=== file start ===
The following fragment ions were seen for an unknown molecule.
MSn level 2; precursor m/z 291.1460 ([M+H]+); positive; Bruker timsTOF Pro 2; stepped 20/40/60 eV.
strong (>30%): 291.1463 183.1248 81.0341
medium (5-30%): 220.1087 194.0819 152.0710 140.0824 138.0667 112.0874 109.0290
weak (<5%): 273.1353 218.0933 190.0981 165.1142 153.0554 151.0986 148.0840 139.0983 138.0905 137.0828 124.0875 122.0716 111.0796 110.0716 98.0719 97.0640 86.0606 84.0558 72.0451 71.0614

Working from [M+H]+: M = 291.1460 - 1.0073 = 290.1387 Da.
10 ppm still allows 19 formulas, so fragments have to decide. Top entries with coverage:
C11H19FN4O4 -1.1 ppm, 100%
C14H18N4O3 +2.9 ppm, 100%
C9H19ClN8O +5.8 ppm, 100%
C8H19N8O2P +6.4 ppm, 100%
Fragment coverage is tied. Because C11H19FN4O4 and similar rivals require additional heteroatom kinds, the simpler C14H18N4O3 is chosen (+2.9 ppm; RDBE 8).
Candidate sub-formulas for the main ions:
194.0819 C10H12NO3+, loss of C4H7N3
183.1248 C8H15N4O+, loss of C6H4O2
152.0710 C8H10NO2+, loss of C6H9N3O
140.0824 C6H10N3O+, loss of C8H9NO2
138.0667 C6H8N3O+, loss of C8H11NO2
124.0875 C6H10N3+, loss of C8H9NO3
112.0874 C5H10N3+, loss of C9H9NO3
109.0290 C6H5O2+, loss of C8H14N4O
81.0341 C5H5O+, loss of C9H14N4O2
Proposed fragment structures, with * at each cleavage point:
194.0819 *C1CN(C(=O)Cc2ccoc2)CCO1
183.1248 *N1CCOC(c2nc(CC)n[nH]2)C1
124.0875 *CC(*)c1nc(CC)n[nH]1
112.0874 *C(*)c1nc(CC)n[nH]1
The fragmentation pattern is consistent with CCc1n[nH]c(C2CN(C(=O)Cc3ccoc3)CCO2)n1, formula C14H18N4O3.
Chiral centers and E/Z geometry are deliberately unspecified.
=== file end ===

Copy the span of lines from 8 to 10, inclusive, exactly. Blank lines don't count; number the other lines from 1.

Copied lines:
C11H19FN4O4 -1.1 ppm, 100%
C14H18N4O3 +2.9 ppm, 100%
C9H19ClN8O +5.8 ppm, 100%